I know next to nothing about planes, so excuse any naivety below… 

I live in Denver CO and frequently see military planes in what look to be training exercises. Today I saw two pairs of planes (one "big" and one "fighter") flying really close and am curious if the planes and/or exercise are identifiable. One pair disappeared behind the building before I could get a picture of both, so attached is just a picture of the trailing pair.

enter image description here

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    $\begingroup$ Mommy, what's that plane doing with that other plane? $\endgroup$
    – hobbs
    Jun 29 at 18:04
  • $\begingroup$ If this is happening low enough that you can easily notice it from the ground and snap a clear photo (assuming you are not a news reporter or bird watcher etc who regularly carries around a camera with a long telephoto lens), it is probably being done for the benefit of people on the ground (air show, stadium flyover, etc) or as a rehearsal for such activities. $\endgroup$ Jun 30 at 21:46

1 Answer 1


The larger airplane is a Boeing KC-135 Air Refueling jet and the smaller jet behind is being refueled.

enter image description here

(Image from Wikipedia)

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    $\begingroup$ Today's refuelings might be only simulations, without fuel flowing. That's how EAA Airventure Oshkosh did it a few years ago. $\endgroup$ Jun 27 at 18:16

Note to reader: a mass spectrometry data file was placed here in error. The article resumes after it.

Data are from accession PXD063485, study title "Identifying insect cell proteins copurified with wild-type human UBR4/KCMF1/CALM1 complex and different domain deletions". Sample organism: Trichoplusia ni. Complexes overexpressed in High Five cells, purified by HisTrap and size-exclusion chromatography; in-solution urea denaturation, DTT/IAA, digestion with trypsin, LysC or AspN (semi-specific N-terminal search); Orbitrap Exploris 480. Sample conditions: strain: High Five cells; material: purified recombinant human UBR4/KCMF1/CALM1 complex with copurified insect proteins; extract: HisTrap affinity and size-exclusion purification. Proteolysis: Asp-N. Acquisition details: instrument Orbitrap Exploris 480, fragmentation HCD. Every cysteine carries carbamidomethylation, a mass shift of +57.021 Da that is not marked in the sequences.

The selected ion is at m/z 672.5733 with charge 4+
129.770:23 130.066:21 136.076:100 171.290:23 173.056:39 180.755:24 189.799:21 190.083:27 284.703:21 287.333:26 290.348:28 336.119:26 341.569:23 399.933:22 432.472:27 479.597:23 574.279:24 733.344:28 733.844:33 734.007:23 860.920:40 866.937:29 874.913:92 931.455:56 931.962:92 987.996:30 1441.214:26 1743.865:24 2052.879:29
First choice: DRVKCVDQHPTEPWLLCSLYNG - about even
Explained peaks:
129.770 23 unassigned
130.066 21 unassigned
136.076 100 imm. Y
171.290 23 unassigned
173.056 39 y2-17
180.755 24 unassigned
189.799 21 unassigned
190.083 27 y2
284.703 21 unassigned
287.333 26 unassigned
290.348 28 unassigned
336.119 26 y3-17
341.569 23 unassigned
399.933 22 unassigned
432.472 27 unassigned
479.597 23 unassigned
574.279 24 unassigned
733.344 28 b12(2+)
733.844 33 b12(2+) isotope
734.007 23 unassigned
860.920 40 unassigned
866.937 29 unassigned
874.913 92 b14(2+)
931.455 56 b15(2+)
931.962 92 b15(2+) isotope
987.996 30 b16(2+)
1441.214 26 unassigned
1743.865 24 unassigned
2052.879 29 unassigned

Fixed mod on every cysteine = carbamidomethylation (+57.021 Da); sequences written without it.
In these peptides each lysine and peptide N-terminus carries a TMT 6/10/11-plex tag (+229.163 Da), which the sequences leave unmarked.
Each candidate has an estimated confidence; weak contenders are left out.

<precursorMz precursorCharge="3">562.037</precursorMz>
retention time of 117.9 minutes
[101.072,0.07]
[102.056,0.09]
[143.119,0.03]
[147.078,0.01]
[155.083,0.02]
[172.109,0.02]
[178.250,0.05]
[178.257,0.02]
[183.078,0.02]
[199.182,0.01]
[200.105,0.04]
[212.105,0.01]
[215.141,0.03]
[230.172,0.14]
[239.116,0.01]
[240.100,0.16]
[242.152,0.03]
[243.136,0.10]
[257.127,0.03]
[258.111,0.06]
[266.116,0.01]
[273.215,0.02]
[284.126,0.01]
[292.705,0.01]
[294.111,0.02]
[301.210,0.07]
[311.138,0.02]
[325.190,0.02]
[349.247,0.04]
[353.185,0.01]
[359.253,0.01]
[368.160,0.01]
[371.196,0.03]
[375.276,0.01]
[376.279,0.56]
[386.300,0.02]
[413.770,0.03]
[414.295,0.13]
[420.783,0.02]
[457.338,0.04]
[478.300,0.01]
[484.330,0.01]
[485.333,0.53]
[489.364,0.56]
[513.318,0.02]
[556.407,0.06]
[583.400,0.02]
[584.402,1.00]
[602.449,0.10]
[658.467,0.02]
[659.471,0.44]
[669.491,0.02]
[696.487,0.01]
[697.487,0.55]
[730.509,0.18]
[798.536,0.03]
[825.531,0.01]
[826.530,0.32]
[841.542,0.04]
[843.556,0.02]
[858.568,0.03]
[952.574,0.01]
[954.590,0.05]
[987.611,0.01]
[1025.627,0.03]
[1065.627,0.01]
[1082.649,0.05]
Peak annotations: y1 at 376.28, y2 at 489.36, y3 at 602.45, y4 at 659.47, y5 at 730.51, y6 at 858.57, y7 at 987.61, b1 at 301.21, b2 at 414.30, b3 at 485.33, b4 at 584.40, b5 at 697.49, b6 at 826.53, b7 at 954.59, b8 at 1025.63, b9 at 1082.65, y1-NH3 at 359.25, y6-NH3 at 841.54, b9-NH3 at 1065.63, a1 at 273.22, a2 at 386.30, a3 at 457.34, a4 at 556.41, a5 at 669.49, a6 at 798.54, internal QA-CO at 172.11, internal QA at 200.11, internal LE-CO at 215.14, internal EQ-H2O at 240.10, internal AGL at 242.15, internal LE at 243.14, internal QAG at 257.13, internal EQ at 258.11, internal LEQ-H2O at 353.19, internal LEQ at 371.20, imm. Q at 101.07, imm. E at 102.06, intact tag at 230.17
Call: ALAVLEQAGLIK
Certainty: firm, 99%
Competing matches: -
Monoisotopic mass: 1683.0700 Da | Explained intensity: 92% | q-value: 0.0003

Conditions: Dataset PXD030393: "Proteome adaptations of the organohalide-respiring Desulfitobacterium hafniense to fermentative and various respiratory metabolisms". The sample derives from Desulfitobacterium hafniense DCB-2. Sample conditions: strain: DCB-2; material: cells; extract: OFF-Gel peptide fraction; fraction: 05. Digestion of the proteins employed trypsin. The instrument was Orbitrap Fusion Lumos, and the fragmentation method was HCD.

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    $\begingroup$ Mainly because Oshkosh chose that. Also, for them and for today, less risk, less expense (an empty tanker is lighter and thus burns less fuel itself), and the "refuelee" doesn't actually need more fuel. $\endgroup$ Jun 27 at 21:26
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    $\begingroup$ I mean for an airshow I agree that a full load of gas in the tanker and topping off receivers is completely unnecessary, but if you are near a military base, and they are doing it for training, it is pretty standard practice to take a sip and check that systems are functional. $\endgroup$ Jun 27 at 21:59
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    $\begingroup$ @Nelson In the entire history of the US military's use of mid-air refueling planes, only one plane has ever been destroyed, and it was due to a ground maintenance accident, not during a refueling. It's not as dangerous as you seem to think. $\endgroup$ Jun 28 at 14:00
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    $\begingroup$ @DarrelHoffman - Incorrect, there was one. The 1966 B-52-KC-135 collision over Palomares Spain resulted in the loss of both aircraft. en.wikipedia.org/wiki/1966_Palomares_B-52_crash. The recovery of one of the B28 bombs was in the movie 'Men Of Honor'. And I was at Barksdale when the lone KC-10 incident happened. We felt/heard the "boom" over a mile away. $\endgroup$
    – WPNSGuy
    Jun 30 at 18:58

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